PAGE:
And this is a topic that I'm definitely going to explore much more in the future because there's so many issues related to tax deferred investments that people just don't think about. And it's a subject that's really near and dear to my heart as an elder law attorney. So I want to just put a pin in that and tell you to keep a lookout for that episode. That being said. If you have tax deferred investments, you really should have good estate planning around those investments.
Number 14 is having non-disabled dependent adults. What do I mean by this non-disabled dependent adults. I am consistently shocked by the number of people that have adult children that live on them or that they give money to very frequently because the adult child, who's not disabled, has a dependency on the parents. And so this is a place of a lot of family pain. This is a place of a lot of difficulty. When it comes to needing longterm care in the future, there's a lot of things that are tied up with this.
But I will say that if you are a parent of a non-disabled dependent adult, It's really important that you sit down with a good estate planning attorney and have conversations about how that's going to be dealt with in the future, because this is also an area, where a lot of bad feelings and bad blood does crop up among family members upon death. Adult children don't talk about it that much while you're alive.
But it all comes flaring up upon your death and a lot of resentment and things like that come into play. So you want to have a good plan in place and make sure that you've put a lid on whatever kind of resentments that might occur and just make sure that your wishes are very clear about how you want that handled.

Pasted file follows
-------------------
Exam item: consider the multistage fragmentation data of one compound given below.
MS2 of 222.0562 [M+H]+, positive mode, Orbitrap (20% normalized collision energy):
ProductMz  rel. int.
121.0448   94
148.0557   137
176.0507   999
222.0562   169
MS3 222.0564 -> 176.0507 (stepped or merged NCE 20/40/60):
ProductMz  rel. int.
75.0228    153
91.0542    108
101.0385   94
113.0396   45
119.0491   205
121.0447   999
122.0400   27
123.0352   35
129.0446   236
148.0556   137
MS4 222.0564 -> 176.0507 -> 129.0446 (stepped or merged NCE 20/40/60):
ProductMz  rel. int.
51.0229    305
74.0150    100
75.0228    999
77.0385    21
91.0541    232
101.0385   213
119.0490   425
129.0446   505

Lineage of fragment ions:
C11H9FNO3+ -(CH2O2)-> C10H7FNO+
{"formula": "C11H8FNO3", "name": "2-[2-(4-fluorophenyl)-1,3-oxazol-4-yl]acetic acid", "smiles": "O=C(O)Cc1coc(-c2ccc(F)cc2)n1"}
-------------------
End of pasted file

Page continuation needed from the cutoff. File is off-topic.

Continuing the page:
Okay. So that was 14 major considerations that you need to think about when it comes to the question of whether you need estate planning. And some of the things that I really recommend that if they apply to you, you make sure are handled within your estate plan.
These are just, to be clear, this is not an exhaustive or all inclusive list of things. These are just considerations that in my experience, get glossed over or completely ignored and most estate plans. And yet, when people are faced with these questions, they care very much about them. They do want them handled. They do want to talk about it. And they do want to have a proactive plan around them.
If that's you, if you're the type of person that likes to do smart planning, Then these are considerations that are absolutely going to make a difference to having a really good estate plan or having no estate plan and will also inform what you need when it comes to your estate planning.
Thank you so much for listening. And if you have a question that you want answered on this podcast or an idea for an episode, I would love to hear it. Visit smartplanning101.com/connect and make sure to subscribe.